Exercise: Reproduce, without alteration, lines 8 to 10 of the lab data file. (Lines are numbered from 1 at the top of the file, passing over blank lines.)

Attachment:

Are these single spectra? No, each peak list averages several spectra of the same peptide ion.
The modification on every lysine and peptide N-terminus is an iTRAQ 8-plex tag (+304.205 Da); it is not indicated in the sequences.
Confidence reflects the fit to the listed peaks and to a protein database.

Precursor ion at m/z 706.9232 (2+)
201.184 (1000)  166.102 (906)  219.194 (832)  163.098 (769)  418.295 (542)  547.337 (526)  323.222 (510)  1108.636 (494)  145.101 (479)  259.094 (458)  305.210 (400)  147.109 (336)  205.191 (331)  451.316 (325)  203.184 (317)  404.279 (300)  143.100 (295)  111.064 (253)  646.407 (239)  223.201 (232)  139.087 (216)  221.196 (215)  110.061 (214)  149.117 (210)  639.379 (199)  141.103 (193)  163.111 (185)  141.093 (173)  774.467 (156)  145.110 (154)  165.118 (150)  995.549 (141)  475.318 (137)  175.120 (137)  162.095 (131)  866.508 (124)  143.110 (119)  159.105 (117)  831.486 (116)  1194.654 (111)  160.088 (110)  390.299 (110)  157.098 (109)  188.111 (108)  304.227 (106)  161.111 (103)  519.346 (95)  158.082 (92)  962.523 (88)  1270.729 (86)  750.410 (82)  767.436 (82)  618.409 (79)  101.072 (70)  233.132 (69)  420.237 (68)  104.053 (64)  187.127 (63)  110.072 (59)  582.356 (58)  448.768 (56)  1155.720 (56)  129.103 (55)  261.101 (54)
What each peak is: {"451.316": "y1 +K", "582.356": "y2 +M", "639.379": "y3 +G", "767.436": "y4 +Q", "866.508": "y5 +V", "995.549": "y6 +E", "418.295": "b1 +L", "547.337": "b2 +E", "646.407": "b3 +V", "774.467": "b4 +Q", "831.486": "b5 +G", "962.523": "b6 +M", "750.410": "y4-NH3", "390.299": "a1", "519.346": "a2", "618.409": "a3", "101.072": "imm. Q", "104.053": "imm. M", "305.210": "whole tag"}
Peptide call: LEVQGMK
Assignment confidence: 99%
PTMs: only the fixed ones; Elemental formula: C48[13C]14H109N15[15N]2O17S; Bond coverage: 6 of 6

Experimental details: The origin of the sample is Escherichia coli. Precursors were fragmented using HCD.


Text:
Assignment confidence: 99%
PTMs: only the fixed ones; Elemental formula: C48[13C]14H109N15[15N]2O17S; Bond coverage: 6 of 6

Experimental details: The origin of the sample is Escherichia coli. Precursors were fragmented using HCD.